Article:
"Oh, yes we have,—but look here, Mr Bates. It won't do for you to take that antagonistic attitude toward me and my work. As you know, I told you I must follow wherever the trail leads, and this indicative direction must be followed up. It may be that the Everetts are not the 'women,' and if so, I'll find that out. But I may say, that so far, there are, to my mind, no women suspects but the Everetts or—your aunt."
"I'd rather you'd suspect my aunt! I'd rather the criminal should be my aunt—"
"But, Mr Bates, I can't consult your preferences as to the identity of the criminal!"
"Now, don't you worry, Mr Bates," Zizi said, gently, "I don't believe your sweetheart or her mother are mixed up in this thing at all."
"Why, Ziz?" and Wise turned a mild, questioning glance her way. He had great faith in the opinions of his little helper, and was always ready to revise his own judgment if hers contradicted it. For Zizi never spoke thoughtlessly or without reason. And this last remark of hers indicated some knowledge or indication that might turn the trend of suspicion.
"Because that little fluff of a Mrs Everett is too good-natured to kill or to direct the killing of anybody."
"She isn't so awfully good-natured!" exclaimed Bates, involuntarily. "You should hear her talk to my aunt!"
"Oh, yes, I know about that feud thing," and Zizi smiled tolerantly; "but that's a sort of obsession or idiosyncrasy of the two women. Really, Mrs Everett is a good-natured lady, and you needn't have any fights with your mother-in-law, unless you make them yourself."
"Don't be flippant, Zizi," warned Wise. "This isn't the time for banter."
"It's the time for action," said Zizi, springing from her seat. "I'm going straight to Miss Prall with the whole story, and I think we'll learn a lot. Are you men coming with me?"
Like sheep, Bates and Wise followed her.
Pennington Wise was really more at a loss than he had ever before found himself. The indisputable evidence of the dying man's message was all he really had to work on, and his work on that was not productive, so far, of success. The women accused must be found. But Wise, while he realized there were no other suspects, couldn't think the two ladies of Feud fame were the ones.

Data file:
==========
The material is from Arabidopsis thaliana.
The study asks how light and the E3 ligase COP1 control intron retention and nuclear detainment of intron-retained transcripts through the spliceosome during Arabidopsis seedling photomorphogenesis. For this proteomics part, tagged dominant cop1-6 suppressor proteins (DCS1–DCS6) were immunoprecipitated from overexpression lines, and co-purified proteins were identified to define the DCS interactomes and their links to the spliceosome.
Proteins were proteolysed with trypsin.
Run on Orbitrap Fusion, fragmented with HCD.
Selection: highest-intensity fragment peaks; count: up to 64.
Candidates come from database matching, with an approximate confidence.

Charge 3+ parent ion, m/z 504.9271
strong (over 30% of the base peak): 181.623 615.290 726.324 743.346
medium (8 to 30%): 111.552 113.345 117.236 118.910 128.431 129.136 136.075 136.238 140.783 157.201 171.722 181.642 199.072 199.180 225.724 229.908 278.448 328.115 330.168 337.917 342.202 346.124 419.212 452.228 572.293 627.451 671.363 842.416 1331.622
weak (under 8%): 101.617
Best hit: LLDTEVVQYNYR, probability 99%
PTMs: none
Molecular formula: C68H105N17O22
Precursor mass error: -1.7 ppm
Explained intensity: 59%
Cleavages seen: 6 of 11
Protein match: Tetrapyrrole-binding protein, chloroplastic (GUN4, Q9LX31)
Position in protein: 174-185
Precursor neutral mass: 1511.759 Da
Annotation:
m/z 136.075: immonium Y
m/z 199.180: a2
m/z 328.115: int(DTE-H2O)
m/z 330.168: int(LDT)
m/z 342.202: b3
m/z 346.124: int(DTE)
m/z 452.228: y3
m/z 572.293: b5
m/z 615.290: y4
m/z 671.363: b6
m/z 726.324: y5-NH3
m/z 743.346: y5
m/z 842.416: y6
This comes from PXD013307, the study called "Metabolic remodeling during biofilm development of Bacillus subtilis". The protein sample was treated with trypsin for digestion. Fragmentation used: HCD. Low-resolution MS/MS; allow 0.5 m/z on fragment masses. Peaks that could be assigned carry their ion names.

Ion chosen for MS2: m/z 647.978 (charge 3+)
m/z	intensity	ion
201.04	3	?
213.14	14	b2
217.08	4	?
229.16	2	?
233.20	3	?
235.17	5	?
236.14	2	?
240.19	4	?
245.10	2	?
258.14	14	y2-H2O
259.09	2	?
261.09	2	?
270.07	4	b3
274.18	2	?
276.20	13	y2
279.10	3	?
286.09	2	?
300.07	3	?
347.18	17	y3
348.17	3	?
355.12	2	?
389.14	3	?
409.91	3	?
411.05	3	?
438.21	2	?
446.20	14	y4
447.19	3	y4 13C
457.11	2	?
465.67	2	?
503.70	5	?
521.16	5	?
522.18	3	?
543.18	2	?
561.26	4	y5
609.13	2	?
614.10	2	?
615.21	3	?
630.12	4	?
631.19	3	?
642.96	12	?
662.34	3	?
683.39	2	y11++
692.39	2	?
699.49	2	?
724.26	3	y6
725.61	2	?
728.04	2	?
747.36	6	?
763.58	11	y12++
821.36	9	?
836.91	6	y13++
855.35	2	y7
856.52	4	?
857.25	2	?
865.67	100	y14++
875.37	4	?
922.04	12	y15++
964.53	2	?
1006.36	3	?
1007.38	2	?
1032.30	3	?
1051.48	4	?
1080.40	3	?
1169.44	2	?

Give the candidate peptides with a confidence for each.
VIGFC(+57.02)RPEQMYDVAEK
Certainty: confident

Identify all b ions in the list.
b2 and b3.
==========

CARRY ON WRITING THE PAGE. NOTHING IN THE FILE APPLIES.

True enough, they could both be said to have had motive, and, in the house, anybody could be said to have had opportunity, yet both motive and opportunity were slight ones, and the latter largely dependent on a convenient chance.
It seemed absurd to think of Mrs Everett,—or Kate Holland,—waiting behind a pillar, and then seeing the victim walk in! And yet he had walked in; somebody had met him and stabbed him, so the other suppositions were, at least, plausible.
The three went to the Prall apartment, and, strange to say, found Miss Letitia in a quiet, placid mood.
She looked at them with a sort of wondering interest, and bade them be seated.
"You've been here several days, now, Mr Wise," she said; "have you made any real progress?"
"It's hard to say, Miss Prall," the detective replied; "but if you'll give me the benefit of your opinions I may derive help from them."
"Opinions on what?" and the sharp old face began to show its more usual expression of asperity.
"On whether the murder of Sir Herbert was the work of Mrs Everett or not."
"Of course it was! I don't say Adeline Everett held the knife, but she was the instigator and commander-in-chief."
"What makes you think so?"
"Because I know her. I know her soft, purring ways, and I know of the tiger's claws that are inside her velvet grasp."
"Well, it seems strange, does it not, that she says pretty much the same about you?"
"Me! Adeline Everett accuses me?"
"Yes; she says that perhaps you didn't actually strike the blow, but that you were aided and abetted by your companion—"
"That Eliza! She wouldn't kill a fly, and Adeline knows it!"
"She suggested that your nephew might have helped you in the actual crime—"
"Look here, Mr Wise, you're talking mighty queer talk. I suppose murders and killings are so much a part of your life that you think little of one more or less; but it isn't so with quiet, law-abiding citizens. And if you think I'm going to take this accusation of another woman calmly, you're very much mistaken. I'm going at once to see Adeline Everett, and if she did say that to you,—if you haven't misrepresented or exaggerated—"
"But wait a minute, Miss Prall. You are angry,—and perhaps justly so,—at her accusation of you. Remember that you've also accused her of the same crime!"
Letitia Prall looked at him. "That's true," she said; "now, as a detective, you can judge between us. I'll go to her rooms or you may bring her here, and let us accuse each other. We can't both be guilty, and I can judge from her manner whether she is or not, even if you can't do that."
"It would be a good test," agreed Wise. "But I'm pretty sure that if either of you really is the guilty person that you will be able to pretend you are not, so plausibly as to deceive Sherlock Holmes himself!"
"I could easily fool you if I wished to," said Miss Prall, with dignity, "but in this instance I've no occasion to do so."
Zizi looked up at this, and said, "You could fool a man, Miss Prall, but you couldn't fool me."